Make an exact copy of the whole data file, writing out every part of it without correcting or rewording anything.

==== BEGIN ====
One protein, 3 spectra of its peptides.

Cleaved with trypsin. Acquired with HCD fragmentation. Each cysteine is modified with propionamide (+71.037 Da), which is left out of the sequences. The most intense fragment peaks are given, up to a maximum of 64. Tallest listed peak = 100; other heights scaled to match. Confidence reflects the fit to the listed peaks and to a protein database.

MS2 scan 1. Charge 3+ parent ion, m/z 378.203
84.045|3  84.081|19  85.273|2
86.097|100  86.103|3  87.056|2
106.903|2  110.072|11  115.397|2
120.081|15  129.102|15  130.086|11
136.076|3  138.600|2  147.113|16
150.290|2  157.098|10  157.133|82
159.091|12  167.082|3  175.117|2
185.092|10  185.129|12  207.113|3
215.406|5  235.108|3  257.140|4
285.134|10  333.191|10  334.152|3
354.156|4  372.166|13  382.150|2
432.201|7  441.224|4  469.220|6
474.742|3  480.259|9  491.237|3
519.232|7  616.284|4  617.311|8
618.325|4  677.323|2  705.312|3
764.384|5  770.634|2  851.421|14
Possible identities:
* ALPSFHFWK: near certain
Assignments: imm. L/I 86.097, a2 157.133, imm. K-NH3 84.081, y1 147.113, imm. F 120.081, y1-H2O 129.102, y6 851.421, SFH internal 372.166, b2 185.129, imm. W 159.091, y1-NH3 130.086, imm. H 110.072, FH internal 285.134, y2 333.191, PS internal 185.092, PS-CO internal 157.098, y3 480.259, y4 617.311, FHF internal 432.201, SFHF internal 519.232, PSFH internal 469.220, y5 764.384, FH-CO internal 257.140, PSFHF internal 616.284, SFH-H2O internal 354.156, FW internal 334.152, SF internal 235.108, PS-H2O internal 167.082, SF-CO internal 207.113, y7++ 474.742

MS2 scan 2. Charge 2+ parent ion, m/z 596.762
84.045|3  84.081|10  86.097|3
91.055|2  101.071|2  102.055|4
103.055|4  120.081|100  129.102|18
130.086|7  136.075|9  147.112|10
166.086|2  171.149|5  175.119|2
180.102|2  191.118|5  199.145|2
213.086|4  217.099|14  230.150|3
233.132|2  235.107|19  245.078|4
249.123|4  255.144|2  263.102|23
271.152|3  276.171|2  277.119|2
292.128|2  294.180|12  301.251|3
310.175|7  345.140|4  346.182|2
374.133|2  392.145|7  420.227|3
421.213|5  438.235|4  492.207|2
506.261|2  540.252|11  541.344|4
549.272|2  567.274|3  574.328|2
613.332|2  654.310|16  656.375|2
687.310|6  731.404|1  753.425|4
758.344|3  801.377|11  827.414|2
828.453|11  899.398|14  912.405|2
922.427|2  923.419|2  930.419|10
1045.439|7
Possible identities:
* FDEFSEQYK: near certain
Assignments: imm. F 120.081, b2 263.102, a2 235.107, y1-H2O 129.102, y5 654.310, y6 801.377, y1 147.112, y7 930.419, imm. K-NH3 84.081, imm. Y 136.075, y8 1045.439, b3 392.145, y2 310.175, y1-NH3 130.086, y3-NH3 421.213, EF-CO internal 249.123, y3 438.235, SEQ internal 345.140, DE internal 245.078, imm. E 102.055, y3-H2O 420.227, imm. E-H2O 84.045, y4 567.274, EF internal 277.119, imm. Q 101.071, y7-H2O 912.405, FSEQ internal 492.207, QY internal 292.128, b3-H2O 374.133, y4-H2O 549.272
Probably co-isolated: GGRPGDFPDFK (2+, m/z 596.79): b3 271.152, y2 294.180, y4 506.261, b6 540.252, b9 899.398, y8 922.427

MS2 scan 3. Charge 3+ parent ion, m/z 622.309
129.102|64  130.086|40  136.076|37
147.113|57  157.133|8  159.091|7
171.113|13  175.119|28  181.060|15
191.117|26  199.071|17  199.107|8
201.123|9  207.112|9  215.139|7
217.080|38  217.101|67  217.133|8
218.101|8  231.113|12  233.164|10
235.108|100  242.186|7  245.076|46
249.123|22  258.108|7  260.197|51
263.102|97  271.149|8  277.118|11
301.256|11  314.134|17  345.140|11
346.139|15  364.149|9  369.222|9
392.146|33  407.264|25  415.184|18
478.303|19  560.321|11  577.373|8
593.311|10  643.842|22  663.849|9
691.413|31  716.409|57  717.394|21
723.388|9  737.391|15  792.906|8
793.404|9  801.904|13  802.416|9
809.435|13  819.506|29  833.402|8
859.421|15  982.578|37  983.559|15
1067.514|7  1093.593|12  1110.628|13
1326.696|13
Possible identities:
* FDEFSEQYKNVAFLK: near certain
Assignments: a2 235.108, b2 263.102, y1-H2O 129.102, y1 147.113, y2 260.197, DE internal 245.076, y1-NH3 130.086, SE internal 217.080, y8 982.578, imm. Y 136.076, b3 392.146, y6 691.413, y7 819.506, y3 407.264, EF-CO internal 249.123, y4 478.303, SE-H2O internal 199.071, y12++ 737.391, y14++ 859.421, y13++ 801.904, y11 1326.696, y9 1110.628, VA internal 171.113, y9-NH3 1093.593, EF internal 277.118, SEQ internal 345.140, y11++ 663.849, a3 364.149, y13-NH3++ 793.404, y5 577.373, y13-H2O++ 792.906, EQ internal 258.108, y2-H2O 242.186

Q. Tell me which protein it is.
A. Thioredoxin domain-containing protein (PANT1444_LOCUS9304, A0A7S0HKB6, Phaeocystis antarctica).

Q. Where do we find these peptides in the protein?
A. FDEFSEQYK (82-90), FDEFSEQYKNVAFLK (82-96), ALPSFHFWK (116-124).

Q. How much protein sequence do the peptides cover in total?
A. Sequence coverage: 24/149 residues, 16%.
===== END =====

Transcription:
One protein, 3 spectra of its peptides.

Cleaved with trypsin. Acquired with HCD fragmentation. Each cysteine is modified with propionamide (+71.037 Da), which is left out of the sequences. The most intense fragment peaks are given, up to a maximum of 64. Tallest listed peak = 100; other heights scaled to match. Confidence reflects the fit to the listed peaks and to a protein database.

MS2 scan 1. Charge 3+ parent ion, m/z 378.203
84.045|3  84.081|19  85.273|2
86.097|100  86.103|3  87.056|2
106.903|2  110.072|11  115.397|2
120.081|15  129.102|15  130.086|11
136.076|3  138.600|2  147.113|16
150.290|2  157.098|10  157.133|82
159.091|12  167.082|3  175.117|2
185.092|10  185.129|12  207.113|3
215.406|5  235.108|3  257.140|4
285.134|10  333.191|10  334.152|3
354.156|4  372.166|13  382.150|2
432.201|7  441.224|4  469.220|6
474.742|3  480.259|9  491.237|3
519.232|7  616.284|4  617.311|8
618.325|4  677.323|2  705.312|3
764.384|5  770.634|2  851.421|14
Possible identities:
* ALPSFHFWK: near certain
Assignments: imm. L/I 86.097, a2 157.133, imm. K-NH3 84.081, y1 147.113, imm. F 120.081, y1-H2O 129.102, y6 851.421, SFH internal 372.166, b2 185.129, imm. W 159.091, y1-NH3 130.086, imm. H 110.072, FH internal 285.134, y2 333.191, PS internal 185.092, PS-CO internal 157.098, y3 480.259, y4 617.311, FHF internal 432.201, SFHF internal 519.232, PSFH internal 469.220, y5 764.384, FH-CO internal 257.140, PSFHF internal 616.284, SFH-H2O internal 354.156, FW internal 334.152, SF internal 235.108, PS-H2O internal 167.082, SF-CO internal 207.113, y7++ 474.742

MS2 scan 2. Charge 2+ parent ion, m/z 596.762
84.045|3  84.081|10  86.097|3
91.055|2  101.071|2  102.055|4
103.055|4  120.081|100  129.102|18
130.086|7  136.075|9  147.112|10
166.086|2  171.149|5  175.119|2
180.102|2  191.118|5  199.145|2
213.086|4  217.099|14  230.150|3
233.132|2  235.107|19  245.078|4
249.123|4  255.144|2  263.102|23
271.152|3  276.171|2  277.119|2
292.128|2  294.180|12  301.251|3
310.175|7  345.140|4  346.182|2
374.133|2  392.145|7  420.227|3
421.213|5  438.235|4  492.207|2
506.261|2  540.252|11  541.344|4
549.272|2  567.274|3  574.328|2
613.332|2  654.310|16  656.375|2
687.310|6  731.404|1  753.425|4
758.344|3  801.377|11  827.414|2
828.453|11  899.398|14  912.405|2
922.427|2  923.419|2  930.419|10
1045.439|7
Possible identities:
* FDEFSEQYK: near certain
Assignments: imm. F 120.081, b2 263.102, a2 235.107, y1-H2O 129.102, y5 654.310, y6 801.377, y1 147.112, y7 930.419, imm. K-NH3 84.081, imm. Y 136.075, y8 1045.439, b3 392.145, y2 310.175, y1-NH3 130.086, y3-NH3 421.213, EF-CO internal 249.123, y3 438.235, SEQ internal 345.140, DE internal 245.078, imm. E 102.055, y3-H2O 420.227, imm. E-H2O 84.045, y4 567.274, EF internal 277.119, imm. Q 101.071, y7-H2O 912.405, FSEQ internal 492.207, QY internal 292.128, b3-H2O 374.133, y4-H2O 549.272
Probably co-isolated: GGRPGDFPDFK (2+, m/z 596.79): b3 271.152, y2 294.180, y4 506.261, b6 540.252, b9 899.398, y8 922.427

MS2 scan 3. Charge 3+ parent ion, m/z 622.309
129.102|64  130.086|40  136.076|37
147.113|57  157.133|8  159.091|7
171.113|13  175.119|28  181.060|15
191.117|26  199.071|17  199.107|8
201.123|9  207.112|9  215.139|7
217.080|38  217.101|67  217.133|8
218.101|8  231.113|12  233.164|10
235.108|100  242.186|7  245.076|46
249.123|22  258.108|7  260.197|51
263.102|97  271.149|8  277.118|11
301.256|11  314.134|17  345.140|11
346.139|15  364.149|9  369.222|9
392.146|33  407.264|25  415.184|18
478.303|19  560.321|11  577.373|8
593.311|10  643.842|22  663.849|9
691.413|31  716.409|57  717.394|21
723.388|9  737.391|15  792.906|8
793.404|9  801.904|13  802.416|9
809.435|13  819.506|29  833.402|8
859.421|15  982.578|37  983.559|15
1067.514|7  1093.593|12  1110.628|13
1326.696|13
Possible identities:
* FDEFSEQYKNVAFLK: near certain
Assignments: a2 235.108, b2 263.102, y1-H2O 129.102, y1 147.113, y2 260.197, DE internal 245.076, y1-NH3 130.086, SE internal 217.080, y8 982.578, imm. Y 136.076, b3 392.146, y6 691.413, y7 819.506, y3 407.264, EF-CO internal 249.123, y4 478.303, SE-H2O internal 199.071, y12++ 737.391, y14++ 859.421, y13++ 801.904, y11 1326.696, y9 1110.628, VA internal 171.113, y9-NH3 1093.593, EF internal 277.118, SEQ internal 345.140, y11++ 663.849, a3 364.149, y13-NH3++ 793.404, y5 577.373, y13-H2O++ 792.906, EQ internal 258.108, y2-H2O 242.186

Q. Tell me which protein it is.
A. Thioredoxin domain-containing protein (PANT1444_LOCUS9304, A0A7S0HKB6, Phaeocystis antarctica).

Q. Where do we find these peptides in the protein?
A. FDEFSEQYK (82-90), FDEFSEQYKNVAFLK (82-96), ALPSFHFWK (116-124).

Q. How much protein sequence do the peptides cover in total?
A. Sequence coverage: 24/149 residues, 16%.